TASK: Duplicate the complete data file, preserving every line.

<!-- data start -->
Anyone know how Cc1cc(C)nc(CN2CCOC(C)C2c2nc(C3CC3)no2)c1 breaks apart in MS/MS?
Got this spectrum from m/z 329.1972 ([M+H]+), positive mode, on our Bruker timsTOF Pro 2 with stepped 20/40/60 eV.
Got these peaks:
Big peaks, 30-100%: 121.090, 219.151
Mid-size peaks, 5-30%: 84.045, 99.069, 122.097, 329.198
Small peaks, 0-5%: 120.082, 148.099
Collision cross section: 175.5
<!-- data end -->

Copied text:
Anyone know how Cc1cc(C)nc(CN2CCOC(C)C2c2nc(C3CC3)no2)c1 breaks apart in MS/MS?
Got this spectrum from m/z 329.1972 ([M+H]+), positive mode, on our Bruker timsTOF Pro 2 with stepped 20/40/60 eV.
Got these peaks:
Big peaks, 30-100%: 121.090, 219.151
Mid-size peaks, 5-30%: 84.045, 99.069, 122.097, 329.198
Small peaks, 0-5%: 120.082, 148.099
Collision cross section: 175.5